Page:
The creation of BBB background ambience part 1

As described in my previous Location Recording post, I collected a variety of sounds from Macclesfield Forest, including natural ambience to use as a backdrop for action on screen. There are two environments used for the duration of the film: an idyllic open grassy field, and a wooded forest.

After completing the recording session described in the previous post I decided to revisit the forest with the aim of re-recording the ambience. It wasn’t that my initial recordings were not adequate, they are actually good quality, it was just I felt it would be ideal to collect binaural recordings of the ambience simultaneously with stereo recordings as this would prove extremely useful when it came to subjective testing. Having recordings of exactly the same moments in time in the two different formats would help to make tests as fair as possible.

On my second visit to the forest I again took the Edirol R44 digital recorder as well as two Rode NT2’s, and Soundman in-ear binaural microphones. The NT2s were set up in a coincident (X-Y) configuration for the convenience this offers as well as the convincing stereo imagery which can be achieved. The angle between the capsules (mutual angle) was set at 90°. This is also the configuration of the Rode NT4 stereo microphone which unfortunately was unavailable to book from the university this time around, and so was chosen to allow for coherence should the first recordings be used at the mixing stage.

Challenges

With close to 2 hours worth of soundrecorded I decided to call it a day. Although this may sound like an excessive amount much of the audio will need editing and indeed some will be unusable due to the plethora of irritating unwanted noises one has to contend with when recording ambience, some of which I had never realised would be so disruptive, including:

  • Plane noise – With so many planes flying around, departing or arriving at Manchester airport, you are left with windows of only a few minutes of plane-less ambience.
  • Road noise – Thankfully not really an issue in Macc forest but you still get the odd car or forest warden’s van making an appearance.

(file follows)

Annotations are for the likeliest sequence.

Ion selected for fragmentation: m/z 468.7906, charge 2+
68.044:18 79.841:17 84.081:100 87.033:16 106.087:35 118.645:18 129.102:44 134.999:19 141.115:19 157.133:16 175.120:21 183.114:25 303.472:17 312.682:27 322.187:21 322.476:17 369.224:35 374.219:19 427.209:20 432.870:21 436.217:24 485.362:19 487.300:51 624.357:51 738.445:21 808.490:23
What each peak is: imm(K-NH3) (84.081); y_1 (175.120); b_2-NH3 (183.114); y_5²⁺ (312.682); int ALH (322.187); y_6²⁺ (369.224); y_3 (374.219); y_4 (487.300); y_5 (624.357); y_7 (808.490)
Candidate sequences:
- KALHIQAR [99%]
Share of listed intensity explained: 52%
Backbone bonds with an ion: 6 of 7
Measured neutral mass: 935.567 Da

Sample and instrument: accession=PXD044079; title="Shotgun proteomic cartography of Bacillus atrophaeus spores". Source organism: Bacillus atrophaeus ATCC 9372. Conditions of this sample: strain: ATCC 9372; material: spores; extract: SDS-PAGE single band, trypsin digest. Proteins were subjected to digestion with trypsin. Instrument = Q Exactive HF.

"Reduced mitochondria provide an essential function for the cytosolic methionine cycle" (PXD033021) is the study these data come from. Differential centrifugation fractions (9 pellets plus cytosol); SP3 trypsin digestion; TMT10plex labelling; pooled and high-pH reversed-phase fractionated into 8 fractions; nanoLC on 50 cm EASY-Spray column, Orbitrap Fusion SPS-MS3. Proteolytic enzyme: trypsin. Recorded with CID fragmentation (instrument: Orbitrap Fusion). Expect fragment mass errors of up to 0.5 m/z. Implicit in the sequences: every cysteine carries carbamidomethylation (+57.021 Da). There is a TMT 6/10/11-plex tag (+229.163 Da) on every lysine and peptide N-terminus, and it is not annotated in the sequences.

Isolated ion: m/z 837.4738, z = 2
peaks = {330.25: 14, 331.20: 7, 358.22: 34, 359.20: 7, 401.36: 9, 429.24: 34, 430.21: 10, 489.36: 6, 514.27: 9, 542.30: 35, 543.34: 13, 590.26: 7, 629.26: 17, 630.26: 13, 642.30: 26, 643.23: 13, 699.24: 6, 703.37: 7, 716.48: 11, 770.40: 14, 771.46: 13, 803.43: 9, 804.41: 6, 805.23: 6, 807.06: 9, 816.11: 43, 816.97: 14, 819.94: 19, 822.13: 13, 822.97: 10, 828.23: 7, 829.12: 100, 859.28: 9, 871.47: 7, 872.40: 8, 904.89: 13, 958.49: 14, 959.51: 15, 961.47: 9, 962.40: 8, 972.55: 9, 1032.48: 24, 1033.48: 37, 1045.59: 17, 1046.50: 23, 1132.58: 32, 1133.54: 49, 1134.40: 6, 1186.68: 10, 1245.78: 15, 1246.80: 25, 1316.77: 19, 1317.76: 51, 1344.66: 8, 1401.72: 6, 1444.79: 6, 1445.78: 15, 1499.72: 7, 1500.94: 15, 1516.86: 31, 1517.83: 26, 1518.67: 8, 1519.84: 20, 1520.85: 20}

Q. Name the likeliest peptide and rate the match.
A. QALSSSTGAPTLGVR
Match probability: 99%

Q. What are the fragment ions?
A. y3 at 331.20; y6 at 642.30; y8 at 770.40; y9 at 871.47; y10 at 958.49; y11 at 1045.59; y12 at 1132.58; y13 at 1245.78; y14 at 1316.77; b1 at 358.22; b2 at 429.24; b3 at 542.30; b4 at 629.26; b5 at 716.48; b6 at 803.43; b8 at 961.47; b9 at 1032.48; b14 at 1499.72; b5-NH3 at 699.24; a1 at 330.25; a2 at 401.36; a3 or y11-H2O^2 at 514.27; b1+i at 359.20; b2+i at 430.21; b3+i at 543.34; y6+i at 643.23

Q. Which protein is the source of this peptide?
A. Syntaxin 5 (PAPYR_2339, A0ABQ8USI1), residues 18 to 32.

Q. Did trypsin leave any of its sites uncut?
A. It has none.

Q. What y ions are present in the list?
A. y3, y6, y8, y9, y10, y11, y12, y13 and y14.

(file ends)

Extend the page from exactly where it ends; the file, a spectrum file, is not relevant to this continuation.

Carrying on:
• Farm animal sounds – The sound of cows and sheep, although possibly usable, had to be kept to a minimum as in the film there is no evidence of farm animals.
  • People and dogs – Either in close vicinity or far away, people and their pets proved a problem. The absorption and reflection provided by trees creates an acoustic environment which can allow sound to travel through the forest for some distance. The relative quietness of the area meant that distant voices, footsteps and barking were loud and clear enough to sneak on to recordings from time to time.
  • Flying insects – An incredible nuisance during the summertime. The sound of the odd buzzing insect is not so much of an issue, nor even a few in the distance, but when they get too close to the mic they more often than not ruin recordings in the case of BBB as there is only one shot where a flying insect is visible in the video.
  • Wind noise
  • Bangs and bumps against microphones and stands

Sifting and Sorting in the studio

On listening back to the recordings one thing that stood out was the presence of hiss. The gain on each channel of the R44 was set higher than if close mic’ing and although this increased the overall recording level allowing for more noises to be captured, it also raised the noise floor. On the stereo recordings the the level of desired signal to the level of noise (hiss) was not detrimental to the recording quality. On the binaural recordings however the hiss was more noticeable. Reducing the level of the hiss within Adobe Audition (process explained in more detail here) unfortunately did not reap enough benefit and so the decision was made to not use the binaural recordings at all. Although disappointing I do believe that this will not prove to be a major issue as these recordings are not to be a focal point. Additionally with the binaural panning plug-in I have in mind to use to create the binaural mix I will be able to place the final stereo ambience track anywhere within the soundfield should it be necessary in a particular scene e,g, bird noises coming from above the head of a main character.

Removing the binaural recordings also meant that the first batch of location recordings made with the NT4 were now “back in play”so to speak. Initally effectively discarded as the had now binaural equivalents, these recordings were of good quality and offered slightly different character to the second batch. The main differences were:

  • A more spacious acoustic character
  • Larger amount of activity – more birds, more frequent calls

Because of this I found the first batch of ambient recordings suited the scenes set in the large open field location, where as the more intimate quality of the second batch nicely complimented the relatively “closer” feel of forest.

The next post (part 2) will go into more detail on how the final ambience track was created.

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This entry was posted in Audio, MSc Audio Production, Post Production, Sound Design, Uncategorized, University of Salford and tagged , , , . Bookmark the permalink.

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